If the recent compromises of Unix and Linux machines at supercomputing centers and research universities around the country do nothing else, they should prove once and for all that there is nothing new under the sun.
To security world veterans, the pattern of attacks likely sounds eerily familiar. It is nearly identical to the methods and tactics used by the “Hannover Hackers,” who broke into Unix machines at the Lawrence Berkeley National Laboratory in Berkeley, Calif., and several other universities and military facilities in 1986. Cliff Stoll, then a volunteer system administrator at the Berkeley lab, tracked the intruders for months, eventually bringing in the FBI and CIA, and chronicled his adventures in a book, “The Cuckoos Egg: Tracking a Spy Through the Maze of Computer Espionage.”
Now its all being played out again, 15 years later. After years of advances in security technology and techniques, well-trained professionals still have a difficult time defending their networks from the unwanted attentions of determined crackers. Stolls story had the Cold War intrigue of a John le Carré novel, ending in the discovery of a German spy ring and the conviction of six people. Its unlikely this latest episode has similar roots, but the lessons are the same.
In fact, intrusions at Stanford University were discovered through virtually the same means that Stoll used to hunt the Lawrence Berkeley Lab crackers: failed log-on attempts and systems running slower than usual.
The most recent attacks, which occurred over an indeterminate period this spring and involve dozens of machines at several high-performance computing centers, took advantage of a handful of known vulnerabilities in Solaris and Linux and provided the intruders with full access to the virtually unlimited computing resources these centers possess. There was nothing innovative or even remotely original about the attackers methodology; they began by using the oldest of cracking techniques: password sniffing.
The flaws through which the attackers gained access to the Stanford machines have been public for some time, with patches available for all the flaws.
After gaining access to an unprivileged account on a given machine, the attackers exploited one of several operating-system-level vulnerabilities to escalate their privileges to root, according to an analysis of the incidents posted on Stanford Universitys Web site. From there, the attackers typically install a root kit on the compromised host and set up the machine for future intrusions by adding their own key to the list of valid keys for Secure Shell, a tool used to establish secure sessions for remote administration.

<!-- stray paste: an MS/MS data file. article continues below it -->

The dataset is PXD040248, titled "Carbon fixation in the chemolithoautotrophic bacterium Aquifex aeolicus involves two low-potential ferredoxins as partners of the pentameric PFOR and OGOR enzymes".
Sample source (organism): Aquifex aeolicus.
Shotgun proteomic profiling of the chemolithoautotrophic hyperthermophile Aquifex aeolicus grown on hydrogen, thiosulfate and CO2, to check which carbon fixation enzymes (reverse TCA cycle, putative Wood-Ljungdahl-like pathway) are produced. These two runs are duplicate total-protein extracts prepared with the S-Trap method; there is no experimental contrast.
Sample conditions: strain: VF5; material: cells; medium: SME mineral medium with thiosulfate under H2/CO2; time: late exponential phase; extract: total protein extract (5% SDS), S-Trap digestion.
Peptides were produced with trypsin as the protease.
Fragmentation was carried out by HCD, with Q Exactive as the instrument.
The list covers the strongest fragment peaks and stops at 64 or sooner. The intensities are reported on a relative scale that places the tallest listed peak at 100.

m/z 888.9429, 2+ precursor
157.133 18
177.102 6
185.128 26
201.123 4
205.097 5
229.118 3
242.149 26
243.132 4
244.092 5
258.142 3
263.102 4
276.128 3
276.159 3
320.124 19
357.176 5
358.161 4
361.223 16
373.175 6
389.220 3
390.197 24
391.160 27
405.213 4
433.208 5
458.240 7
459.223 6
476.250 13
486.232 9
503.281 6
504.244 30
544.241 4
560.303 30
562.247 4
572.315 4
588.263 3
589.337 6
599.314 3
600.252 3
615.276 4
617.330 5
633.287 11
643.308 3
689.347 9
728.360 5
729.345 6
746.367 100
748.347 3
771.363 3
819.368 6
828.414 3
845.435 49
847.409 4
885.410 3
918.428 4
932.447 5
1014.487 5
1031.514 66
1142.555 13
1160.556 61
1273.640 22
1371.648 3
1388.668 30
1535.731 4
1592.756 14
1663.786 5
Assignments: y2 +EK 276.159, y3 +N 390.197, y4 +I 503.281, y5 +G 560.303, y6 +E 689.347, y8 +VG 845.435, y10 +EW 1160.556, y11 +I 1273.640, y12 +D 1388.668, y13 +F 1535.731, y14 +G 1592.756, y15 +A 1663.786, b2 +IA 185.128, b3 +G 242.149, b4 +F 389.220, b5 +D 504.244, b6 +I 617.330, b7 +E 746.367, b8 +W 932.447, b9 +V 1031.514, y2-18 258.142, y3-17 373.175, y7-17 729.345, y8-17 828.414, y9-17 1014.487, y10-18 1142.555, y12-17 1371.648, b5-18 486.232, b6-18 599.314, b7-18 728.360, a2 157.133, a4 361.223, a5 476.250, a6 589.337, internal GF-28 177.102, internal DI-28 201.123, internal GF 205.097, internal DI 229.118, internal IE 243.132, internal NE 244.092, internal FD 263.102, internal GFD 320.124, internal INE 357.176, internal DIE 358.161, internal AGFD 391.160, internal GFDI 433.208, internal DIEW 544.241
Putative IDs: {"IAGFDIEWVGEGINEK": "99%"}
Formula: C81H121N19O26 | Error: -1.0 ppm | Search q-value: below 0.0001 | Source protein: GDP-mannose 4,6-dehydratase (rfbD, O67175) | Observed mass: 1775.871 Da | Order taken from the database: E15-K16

The attackers compromised machines at Stanford; the National Supercomputing Center for Energy and the Environment, in Las Vegas; the San Diego Supercomputer Center; and some locations of the TeraGrid, a distributed network of supercomputing centers. Stanford and SDSC officials said they detected the compromises quickly, and there was no permanent damage.
But, just as in Stolls story, unsuspecting users and poor security practices appear to be at the heart of the supercomputing center break-ins.
“Its just déjà vu. They start with a password compromise, which leads to a password attack, then root, then a root kit and so on,” said Mark Rasch, chief security counsel at Solutionary Inc., based in Omaha, Neb., and a former United States attorney who prosecuted the Hannover Hackers. “These are sophisticated users who should know better. The silicon is fine. Its the carbon we have to deal with,” Rasch said.
The recent attacks caused some affected facilities to shut down several machines and conduct laborious investigations and cleanup procedures. Afterward, SDSC security personnel pored over the SDSC user database, seeking accounts with weak, easily guessable passwords. Those users were required to change their passwords. Thats a good policy, Rasch said, but its on the late side.
“All of these countermeasures are very effective ways of closing the barn door now that the horse is out,” Rasch said. “If this guy is smart, he was creating accounts that arent root, that they havent found yet. This could just be preparatory activity.”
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